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I have a class:

class TestClass
  def method1
  end

  def method2
  end

  def method3
  end
end

How can I get a list of my methods in this class (method1,method2,method3)?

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Skip to Pavling's answer. –  Droogans Aug 10 '13 at 22:16

5 Answers 5

up vote 40 down vote accepted

You actually want TestClass.instance_methods, unless you're interested in what TestClass itself can do.

class TestClass
  def method1
  end

  def method2
  end

  def method3
  end
end

TestClass.methods.grep(/method1/) # => []
TestClass.instance_methods.grep(/method1/) # => ["method1"]
TestClass.methods.grep(/new/) # => ["new"]

Or you can call methods (not instance_methods) on the object:

test_object = TestClass.new
test_object.methods.grep(/method1/) # => ["method1"]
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2  
Heh, you beat me to it by 47 seconds. +1 –  Phrogz Jun 24 '11 at 14:00
1  
When i try print TestClass.new.instance_methods, i get this error my_class.rb:10:in <main>: undefined method instance_methods for #<TestClass:0x96b9d20> (NoMethodError) –  Vladimir Tsukanov Jun 24 '11 at 14:04
    
You only need to do TestClass.new.methods. Maybe "it" was ambiguous in my answer. –  Andrew Grimm Jun 24 '11 at 14:07
    
Note that under Ruby 1.9+ the array of method names are symbols, not strings. –  Phrogz Jun 24 '11 at 14:08
1  
@Phrogz: Yes, but you're allowed to use regular expressions on them. You don't even summon Cthulhu! :) Though you would get [:method1] instead. –  Andrew Grimm Jun 24 '11 at 14:10
TestClass.methods(false) 

to get only methods that belong to that class only.

TestClass.instance_methods(false) would return the methods from your given example (since they are instance methods of TestClass).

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2  
This is great way to test if a class has polymorphed methods from a pseudo-Interface/Abstract base class without having to try and call the methods directly. –  Daniel Doezema Apr 19 '13 at 13:03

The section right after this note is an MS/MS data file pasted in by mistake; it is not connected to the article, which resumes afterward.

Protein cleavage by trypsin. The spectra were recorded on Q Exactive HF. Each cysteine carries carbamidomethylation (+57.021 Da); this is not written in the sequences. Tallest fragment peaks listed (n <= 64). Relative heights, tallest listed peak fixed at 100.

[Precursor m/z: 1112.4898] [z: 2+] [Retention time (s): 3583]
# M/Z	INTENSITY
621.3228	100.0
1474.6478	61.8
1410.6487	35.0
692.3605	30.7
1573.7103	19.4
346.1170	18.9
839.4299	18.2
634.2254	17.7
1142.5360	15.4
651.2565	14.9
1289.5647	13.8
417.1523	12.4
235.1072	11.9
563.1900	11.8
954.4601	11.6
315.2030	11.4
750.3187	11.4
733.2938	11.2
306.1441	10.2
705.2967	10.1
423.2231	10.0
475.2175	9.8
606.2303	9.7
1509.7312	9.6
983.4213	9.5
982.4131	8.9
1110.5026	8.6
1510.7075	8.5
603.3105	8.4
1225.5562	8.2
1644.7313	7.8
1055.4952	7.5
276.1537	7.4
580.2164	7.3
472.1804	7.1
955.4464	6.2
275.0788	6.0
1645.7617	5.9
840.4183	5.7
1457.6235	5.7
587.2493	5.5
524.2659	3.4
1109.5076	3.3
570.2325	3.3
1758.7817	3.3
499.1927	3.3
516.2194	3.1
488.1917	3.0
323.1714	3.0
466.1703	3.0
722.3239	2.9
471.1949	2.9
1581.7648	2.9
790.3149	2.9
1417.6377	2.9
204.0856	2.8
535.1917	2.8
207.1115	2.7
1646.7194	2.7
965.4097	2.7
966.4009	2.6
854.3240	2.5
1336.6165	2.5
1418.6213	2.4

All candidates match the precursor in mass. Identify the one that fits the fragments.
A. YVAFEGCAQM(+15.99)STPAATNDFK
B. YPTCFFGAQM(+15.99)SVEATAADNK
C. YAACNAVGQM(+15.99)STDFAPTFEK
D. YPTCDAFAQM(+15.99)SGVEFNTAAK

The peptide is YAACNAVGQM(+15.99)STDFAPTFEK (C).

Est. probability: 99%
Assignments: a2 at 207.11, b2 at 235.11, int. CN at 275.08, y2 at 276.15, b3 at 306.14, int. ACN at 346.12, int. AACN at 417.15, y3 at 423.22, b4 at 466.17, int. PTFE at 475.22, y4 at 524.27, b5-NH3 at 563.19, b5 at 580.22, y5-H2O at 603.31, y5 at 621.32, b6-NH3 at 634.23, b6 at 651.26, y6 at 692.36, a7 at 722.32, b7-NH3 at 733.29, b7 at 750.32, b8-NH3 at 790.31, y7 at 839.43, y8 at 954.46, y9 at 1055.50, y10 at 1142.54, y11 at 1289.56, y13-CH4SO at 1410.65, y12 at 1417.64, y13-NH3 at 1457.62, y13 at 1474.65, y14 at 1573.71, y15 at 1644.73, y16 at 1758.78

1  
This is the right answer for me, thanks a lot! –  Fire-Dragon-DoL Sep 11 '13 at 23:00
1  
This is the correct answer! –  mrbrdo Oct 24 '13 at 13:23
1  
Thanks this helped me a lot! :) –  Clone Nov 5 '13 at 20:57
TestClass.instance_methods

or without all the inherited methods

TestClass.instance_methods - Object.methods

(Was 'TestClass.methods - Object.methods')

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13  
or without inherited methods: TestClass.methods(false). –  sawa Jun 24 '11 at 13:23
1  
@sawa TestClass.methods(false) returns empty –  Vladimir Tsukanov Jun 24 '11 at 13:55
1  
This answer is wrong; the results will not include method1, method2, or method3, as those are methods of instances of the class, not methods of the TestClass object itself. –  Phrogz Jun 24 '11 at 14:02
1  
@Phrogz: Oops... yes, 'TestClass.instance_methods - Object.methods', or 'TestClass.new.methods - Object.methods'... that'll teach me for not firing up a console. Is it best for me to delete this answer, or edit it? –  Pavling Jun 24 '11 at 14:13
1  
@Pavling Definitely edit your answer to be correct. (Quickly, before the OP assigns the credit to someone else! :) –  Phrogz Jun 24 '11 at 14:16

You can get a more detailed list (e.g. structured by defining class) with gems like debugging or looksee.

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$ irb --simple-prompt

class TestClass
  def method1
  end

  def method2
  end

  def method3
  end
end

tc_list = TestClass.instance_methods(false)
#[:method1, :method2, :method3]
puts tc_list
#method1
#method2
#method3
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1  
This is too similar to other answers and adds no additional information or clarity. –  Substantial Sep 8 '14 at 6:06
1  
You faled to mention it is also very late. :D –  Douglas G. Allen Sep 12 '14 at 4:22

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